Regular Soda Policies, School Availability, and High School Student Consumption

Published:January 06, 2015DOI:


      Beginning in the 2014–2015 school year, all U.S. schools participating in federally reimbursable meal programs are required to implement new nutrition standards for items sold in competitive venues. Multilevel mediation modeling examining direct, mediated, and indirect pathways between policy, availability, and student consumption might provide insight into possible outcomes of implementing aspects of the new standards.


      To employ multilevel mediation modeling using state- and school district–level policies mandating school soda bans, school soda availability, and student soda consumption.


      The 2010–2012 Monitoring the Future surveys obtained nationally representative data on high school student soda consumption; school administrators provided school soda availability data. State laws and district policies were compiled and coded. Analyses conducted in 2014 controlled for state-, school-, and student-level characteristics.


      State–district–school models found that state bans were associated with significantly lower school soda availability (c, p<0.05) but district bans showed no significant associations. No significant direct, mediated, or indirect associations between state policy and student consumption were observed for the overall sample. Among African American high school students, state policy was associated directly with significantly lower school soda availability (a, p<0.01), and—indirectly through lower school availability—with significantly lower soda consumption (alow asteriskb, p<0.05).


      These analyses indicate state policy focused on regular soda strongly affected school soda availability, and worked through changes in school availability to decrease soda consumption among African American students, but not the overall population.
      To read this article in full you will need to make a payment

      Purchase one-time access:

      Academic & Personal: 24 hour online accessCorporate R&D Professionals: 24 hour online access
      One-time access price info
      • For academic or personal research use, select 'Academic and Personal'
      • For corporate R&D use, select 'Corporate R&D Professionals'


      Subscribe to American Journal of Preventive Medicine
      Already a print subscriber? Claim online access
      Already an online subscriber? Sign in
      Institutional Access: Sign in to ScienceDirect


        • Johnston L.D.
        • O’Malley P.M.
        • Terry-McElrath Y.M.
        • Colabianchi N.
        School Policies and Practices to Improve Health and Prevent Obesity: National Secondary School Survey Results: School Years 2006–07 through 2010–11. Volume 3. Bridging the Gap Program, Survey Research Center, Institute for Social Research, University of Michigan, Ann Arbor, MI2013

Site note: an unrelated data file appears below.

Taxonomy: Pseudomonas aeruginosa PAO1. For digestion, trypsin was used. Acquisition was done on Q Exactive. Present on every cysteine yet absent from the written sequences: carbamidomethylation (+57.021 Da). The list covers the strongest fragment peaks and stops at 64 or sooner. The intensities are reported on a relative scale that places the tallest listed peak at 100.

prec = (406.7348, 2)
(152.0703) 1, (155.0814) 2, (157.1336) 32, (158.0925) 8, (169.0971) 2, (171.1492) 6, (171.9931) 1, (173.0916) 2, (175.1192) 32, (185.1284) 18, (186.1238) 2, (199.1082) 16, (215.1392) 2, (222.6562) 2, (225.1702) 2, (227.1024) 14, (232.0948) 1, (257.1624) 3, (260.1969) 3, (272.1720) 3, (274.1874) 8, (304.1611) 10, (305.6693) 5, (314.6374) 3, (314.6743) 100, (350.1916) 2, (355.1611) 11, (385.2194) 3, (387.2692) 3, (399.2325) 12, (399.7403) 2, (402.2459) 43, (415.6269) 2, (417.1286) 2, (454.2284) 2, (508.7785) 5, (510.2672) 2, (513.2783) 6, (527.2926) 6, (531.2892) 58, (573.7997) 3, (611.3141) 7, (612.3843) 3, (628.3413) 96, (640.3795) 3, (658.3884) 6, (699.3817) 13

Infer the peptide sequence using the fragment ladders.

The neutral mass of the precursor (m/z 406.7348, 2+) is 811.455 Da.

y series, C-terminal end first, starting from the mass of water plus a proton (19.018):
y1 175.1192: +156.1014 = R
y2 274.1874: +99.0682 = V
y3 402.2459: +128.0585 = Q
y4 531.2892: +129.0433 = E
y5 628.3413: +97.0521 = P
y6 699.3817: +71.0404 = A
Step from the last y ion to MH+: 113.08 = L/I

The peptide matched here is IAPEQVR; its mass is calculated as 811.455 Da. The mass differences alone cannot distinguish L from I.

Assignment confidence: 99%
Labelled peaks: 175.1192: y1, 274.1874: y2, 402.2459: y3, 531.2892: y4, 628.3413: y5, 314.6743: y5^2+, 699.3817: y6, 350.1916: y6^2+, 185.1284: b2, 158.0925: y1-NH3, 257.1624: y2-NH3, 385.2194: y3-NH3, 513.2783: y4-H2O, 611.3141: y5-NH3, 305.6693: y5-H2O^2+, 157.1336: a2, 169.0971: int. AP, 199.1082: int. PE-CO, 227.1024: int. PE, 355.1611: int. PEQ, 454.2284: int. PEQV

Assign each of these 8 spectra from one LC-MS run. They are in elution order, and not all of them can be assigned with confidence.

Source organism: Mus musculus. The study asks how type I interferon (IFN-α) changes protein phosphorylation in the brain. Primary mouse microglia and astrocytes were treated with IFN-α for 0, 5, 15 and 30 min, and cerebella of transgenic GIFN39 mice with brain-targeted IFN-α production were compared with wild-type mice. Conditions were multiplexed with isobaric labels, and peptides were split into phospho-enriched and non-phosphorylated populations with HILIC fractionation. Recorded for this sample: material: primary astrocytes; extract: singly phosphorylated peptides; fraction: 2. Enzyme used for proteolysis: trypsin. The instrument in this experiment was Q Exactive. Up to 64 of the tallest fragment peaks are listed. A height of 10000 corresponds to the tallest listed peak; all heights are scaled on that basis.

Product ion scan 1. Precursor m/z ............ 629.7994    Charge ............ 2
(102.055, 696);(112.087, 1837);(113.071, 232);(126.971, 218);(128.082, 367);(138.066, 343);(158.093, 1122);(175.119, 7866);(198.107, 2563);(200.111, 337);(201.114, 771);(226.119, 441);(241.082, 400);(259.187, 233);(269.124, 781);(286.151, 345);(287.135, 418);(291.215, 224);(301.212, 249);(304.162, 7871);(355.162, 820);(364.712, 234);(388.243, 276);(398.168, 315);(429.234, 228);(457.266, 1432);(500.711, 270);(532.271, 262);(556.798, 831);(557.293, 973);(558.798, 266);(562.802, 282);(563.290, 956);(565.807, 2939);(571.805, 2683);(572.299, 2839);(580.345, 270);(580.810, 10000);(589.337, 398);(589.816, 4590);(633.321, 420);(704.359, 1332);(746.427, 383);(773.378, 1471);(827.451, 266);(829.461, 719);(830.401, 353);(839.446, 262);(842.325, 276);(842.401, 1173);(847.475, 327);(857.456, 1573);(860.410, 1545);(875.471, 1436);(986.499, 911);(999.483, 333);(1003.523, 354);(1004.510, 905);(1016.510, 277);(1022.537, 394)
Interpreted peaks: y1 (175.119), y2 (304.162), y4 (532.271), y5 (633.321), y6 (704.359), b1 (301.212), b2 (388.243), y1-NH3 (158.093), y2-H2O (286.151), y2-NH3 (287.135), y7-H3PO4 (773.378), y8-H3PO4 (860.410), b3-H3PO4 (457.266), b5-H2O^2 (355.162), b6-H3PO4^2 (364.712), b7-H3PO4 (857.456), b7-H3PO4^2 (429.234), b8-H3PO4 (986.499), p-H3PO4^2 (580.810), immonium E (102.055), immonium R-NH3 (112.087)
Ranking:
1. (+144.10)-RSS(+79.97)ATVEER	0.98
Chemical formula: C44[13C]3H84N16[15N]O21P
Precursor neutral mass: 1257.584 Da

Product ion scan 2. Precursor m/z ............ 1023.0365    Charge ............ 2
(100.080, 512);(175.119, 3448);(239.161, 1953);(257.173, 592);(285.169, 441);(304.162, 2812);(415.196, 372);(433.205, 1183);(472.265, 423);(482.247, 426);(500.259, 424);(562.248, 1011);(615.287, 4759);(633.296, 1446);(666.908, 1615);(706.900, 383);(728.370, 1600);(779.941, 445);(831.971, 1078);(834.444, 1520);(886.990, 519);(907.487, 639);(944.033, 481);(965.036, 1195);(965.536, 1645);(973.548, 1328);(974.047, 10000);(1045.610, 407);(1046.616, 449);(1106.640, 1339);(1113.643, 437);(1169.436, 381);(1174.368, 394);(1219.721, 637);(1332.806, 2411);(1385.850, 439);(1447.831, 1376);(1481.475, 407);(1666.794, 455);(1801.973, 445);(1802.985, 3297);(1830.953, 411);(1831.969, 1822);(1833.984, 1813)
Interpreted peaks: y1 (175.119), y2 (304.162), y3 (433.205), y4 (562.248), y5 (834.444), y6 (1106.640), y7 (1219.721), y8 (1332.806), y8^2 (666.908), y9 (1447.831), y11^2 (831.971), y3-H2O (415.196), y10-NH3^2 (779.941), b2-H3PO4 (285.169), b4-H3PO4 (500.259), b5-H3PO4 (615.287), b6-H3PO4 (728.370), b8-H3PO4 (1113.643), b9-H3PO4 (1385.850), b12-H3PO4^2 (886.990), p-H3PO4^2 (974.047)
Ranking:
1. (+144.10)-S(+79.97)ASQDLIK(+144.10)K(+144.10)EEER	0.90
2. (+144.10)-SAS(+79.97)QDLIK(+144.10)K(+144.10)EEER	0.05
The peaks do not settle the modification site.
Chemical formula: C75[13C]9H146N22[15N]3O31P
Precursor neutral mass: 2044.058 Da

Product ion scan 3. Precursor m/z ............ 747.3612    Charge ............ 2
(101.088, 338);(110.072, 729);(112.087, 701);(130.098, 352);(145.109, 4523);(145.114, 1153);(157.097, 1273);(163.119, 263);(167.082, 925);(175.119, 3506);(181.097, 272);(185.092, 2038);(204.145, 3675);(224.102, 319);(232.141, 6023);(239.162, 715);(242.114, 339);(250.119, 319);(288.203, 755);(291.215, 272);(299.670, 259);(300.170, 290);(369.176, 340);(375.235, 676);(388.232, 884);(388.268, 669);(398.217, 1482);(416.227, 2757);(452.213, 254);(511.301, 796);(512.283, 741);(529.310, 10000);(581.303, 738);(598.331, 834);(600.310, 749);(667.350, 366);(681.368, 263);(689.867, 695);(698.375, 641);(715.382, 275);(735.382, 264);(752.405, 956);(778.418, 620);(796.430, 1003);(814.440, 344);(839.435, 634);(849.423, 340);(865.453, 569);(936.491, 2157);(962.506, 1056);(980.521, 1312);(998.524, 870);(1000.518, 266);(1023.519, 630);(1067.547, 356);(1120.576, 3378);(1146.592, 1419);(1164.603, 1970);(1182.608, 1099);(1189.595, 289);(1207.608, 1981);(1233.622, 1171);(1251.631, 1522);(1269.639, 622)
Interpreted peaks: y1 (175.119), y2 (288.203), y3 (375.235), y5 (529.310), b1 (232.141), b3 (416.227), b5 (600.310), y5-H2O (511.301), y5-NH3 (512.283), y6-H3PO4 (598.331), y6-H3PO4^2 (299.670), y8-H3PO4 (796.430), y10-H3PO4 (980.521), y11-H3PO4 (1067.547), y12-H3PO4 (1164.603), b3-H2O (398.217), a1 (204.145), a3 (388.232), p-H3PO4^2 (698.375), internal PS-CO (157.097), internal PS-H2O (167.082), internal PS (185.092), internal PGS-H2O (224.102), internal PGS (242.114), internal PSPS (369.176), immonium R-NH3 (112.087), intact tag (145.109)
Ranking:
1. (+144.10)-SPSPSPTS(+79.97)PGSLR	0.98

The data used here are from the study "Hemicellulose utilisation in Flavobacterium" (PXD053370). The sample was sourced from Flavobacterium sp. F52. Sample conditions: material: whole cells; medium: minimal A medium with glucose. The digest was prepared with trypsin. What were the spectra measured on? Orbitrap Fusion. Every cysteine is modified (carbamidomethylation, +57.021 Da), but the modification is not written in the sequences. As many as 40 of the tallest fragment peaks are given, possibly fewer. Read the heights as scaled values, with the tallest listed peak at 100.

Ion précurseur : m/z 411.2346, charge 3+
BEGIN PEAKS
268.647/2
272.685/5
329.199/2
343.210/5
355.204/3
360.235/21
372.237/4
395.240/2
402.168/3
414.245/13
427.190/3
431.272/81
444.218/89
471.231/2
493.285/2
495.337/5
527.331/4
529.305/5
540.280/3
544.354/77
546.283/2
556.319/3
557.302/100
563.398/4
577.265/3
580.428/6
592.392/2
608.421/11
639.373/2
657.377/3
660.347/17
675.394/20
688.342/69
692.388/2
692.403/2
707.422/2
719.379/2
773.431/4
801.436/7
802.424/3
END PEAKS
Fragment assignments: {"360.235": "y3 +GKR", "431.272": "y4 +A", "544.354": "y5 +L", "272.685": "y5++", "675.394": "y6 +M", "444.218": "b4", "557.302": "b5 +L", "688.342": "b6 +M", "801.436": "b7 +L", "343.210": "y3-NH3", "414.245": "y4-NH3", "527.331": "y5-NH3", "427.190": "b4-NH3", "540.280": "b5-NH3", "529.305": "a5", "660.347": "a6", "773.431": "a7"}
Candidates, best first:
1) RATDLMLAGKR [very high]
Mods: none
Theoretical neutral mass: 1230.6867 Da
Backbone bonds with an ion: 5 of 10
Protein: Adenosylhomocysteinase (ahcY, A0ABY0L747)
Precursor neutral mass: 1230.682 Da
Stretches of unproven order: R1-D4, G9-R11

• U.S. Department of Agriculture
        National School Lunch Program and School Breakfast Program: nutrition standards for all foods sold in school as required by the Healthy, Hunger-Free Kids Act of 2010—Interim Final Rule..
        Fed Regist. 2013; 78: 39068-39120
        • Kubik M.Y.
        • Wall M.
        • Shen L.
        • et al.
        State but not district nutrition policies are associated with less junk food in vending machines and school stores in U.S. public schools.
        J Am Diet Assoc. 2010; 110 ( 1043-1048
        • Taber D.R.
        • Chriqui J.F.
        • Powell L.M.
        • Chaloupka F.J.
        Banning all sugar-sweetened beverages in middle schools: reduction of in-school access and purchasing but not overall consumption.
        Arch Pediatr Adolesc Med. 2012; 166 ( 256-262
        • Woodward-Lopez G.
        • Gosliner W.
        • Samuels S.E.
        • Crapo L.
        • Kao J.
        • Crawford P.B.
        Lessons learned from evaluations of California’s statewide school nutrition standards.
        Am J Public Health. 2010; 100 ( 2137-2145
        • Cullen K.W.
        • Watson K.
        • Zakeri I.
        Improvements in middle school student dietary intake after implementation of the Texas Public School Nutrition Policy.
        Am J Public Health. 2008; 98 ( 111-117
        • Taber D.R.
        • Stevens J.
        • Evenson K.R.
        • et al.
        State policies targeting junk food in schools: racial/ethnic differences in the effect of policy change on soda consumption.
        Am J Public Health. 2011; 101 ( 1769-1775
        • Chriqui J.F.
        • Pickel M.
        • Story M.
        Influence of school competitive food and beverage policies on obesity, consumption, and availability: a systematic review.
        JAMA Pediatr. 2014; 168 ( 279-286
        • Craddock A.L.
        • McHugh A.
        • Mont-Ferguson H.
        • et al.
        Effect of school district policy change on consumption of sugar-sweetened beverages among high school students, Boston, Massachusetts, 2004-2006.
        Prev Chronic Dis. 2011; 8: A74
        • Johnson D.B.
        • Bruemmer B.
        • Lund A.E.
        • Evens C.C.
        • Mar C.M.
        Impact of school district sugar-sweetened beverage policies on student beverage exposure and consumption in middle schools.
        J Adolesc Health. 2009; 45 ( S30-S37
        • Chriqui J.F.
        • Turner L.
        • Taber D.
        • Chaloupka F.J.
        Association between district and state policies and U.S. public elementary school competitive food and beverage environments.
        JAMA Pediatr. 2013; 167 ( 714-722
        • Briefel R.R.